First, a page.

Nadia and S.E. Vidrio who have never met and probably never will found each other in the comments to the Assignment video on YouTube.  They decided to write descriptions of themselves and then each of them drew a portrait of the other based on that description.  
This is Nadia's drawing of S.E. based on details such as male, almost twenty years old, taller and weightier than average, thinnish handlebar moustache, usually wears a black Stetson Bozeman, and plays the banjo.  
This is S.E.'s drawing of Nadia based on details like that she's a twenty-eight year old woman, pear-shaped, hair that curls out a bit at the very tips.  She's a classically trained musician whose favorite thing to do is curl up with a good book with classical music in the background like Debussy, Ravel, and Richard Strauss.  
He also talked about his sometimes frustration of being unable to capture the images in his mind, saying, "The Assignment revealed to me that art is a collaboration between the artist's brain and body: it is the imagination's creation as interpreted by the artist's abilities.  That often the very act of creating changes the creation."
Abby made this artwork and said about it, "I will probably never see the structures and places the ocean has claimed or the process of those structures eroding."  
For me, the painting is reminiscent of Chinese hanging scroll paintings, which are meant to be read or experienced in stages rather than taken in all at once.  
Like Abby's landscape, the scrolls often depict settings and creatures the artists may never have seen before.  And I also appreciated how suitable this vertical format is for viewing on the web, where you're used to that way of viewing: of quite literally scrolling.
This person also conjures places and situations foreign to them. In this case, the conflict between Russia and Ukraine, saying, "All that I have to understand it are photographs and the news. As an 18 year old Utah girl I am surrounded by images and reports of everything that is going on in Ukraine.  The problems are so massive and overwhelming that, like Brooks said, it has become abstracted in my mind."
She's using the strategy of appropriation, which is when you reuse images or objects that already exist. 
Appropriation became increasingly popular as the 20th century unfolded, and images began to circulate and proliferate through the growing mass media. But what I like about this work is that it demonstrates how influenced we can be by the relatively little information we receive about a situation. She understands that these snippets and headlines and press photos are the turtles she's resting upon, as it were.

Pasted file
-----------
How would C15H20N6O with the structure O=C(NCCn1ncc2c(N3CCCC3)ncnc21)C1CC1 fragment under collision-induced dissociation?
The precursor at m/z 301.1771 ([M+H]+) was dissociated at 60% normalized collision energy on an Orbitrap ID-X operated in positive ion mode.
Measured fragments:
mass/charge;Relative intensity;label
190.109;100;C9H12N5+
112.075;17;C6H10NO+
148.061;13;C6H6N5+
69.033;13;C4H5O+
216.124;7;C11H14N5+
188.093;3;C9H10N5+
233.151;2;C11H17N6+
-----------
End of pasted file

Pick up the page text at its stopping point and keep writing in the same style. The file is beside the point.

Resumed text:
Venturing to places even farther, space is certainly something that has captured the imagination of many of you. 
Like this representation of the universe, made from a glass box painted with water-colored images. About it, the artist says, "The images change and vary in contrast and color, depending on where the source of light is. I think also the same is true of the universe. No matter where we view it from, the view will be unrecognized from light years away."
Leonie Connellan made this little knitted Möbius out of typewriter ribbon. She says, "I've never seen a black hole, I never will. Gravity says no. Still, I'm fascinated with these distortions of spacetime that draw in matter and prevent any escape. What does a black hole look like? What does it feel like? What does it sound like?"
In each of these cases, I really enjoyed the approach of making relatively small, discrete objects to try to articulate the mind-blowing vastness and incomprehensibility of space. 
There's a lot we haven't seen, there's a lot we never will. But your articulations have helped me to think about what matters about image, and how we can find ways to imagine the world outside oneself.
We look forward to receiving more responses to "Never Seen Never Will." And please remember that if your response isn't featured, that doesn't mean it's not any good. 
If you'd like to get a more complete picture of what has come in, follow us on Tumblr. Thanks for watching, and thanks for participating in The Art Assignment. We'll leave you with a clip from one final response by Wesley Films and Projects about the gastric-brooding frog, which I think speaks for itself.
[Guitar strumming]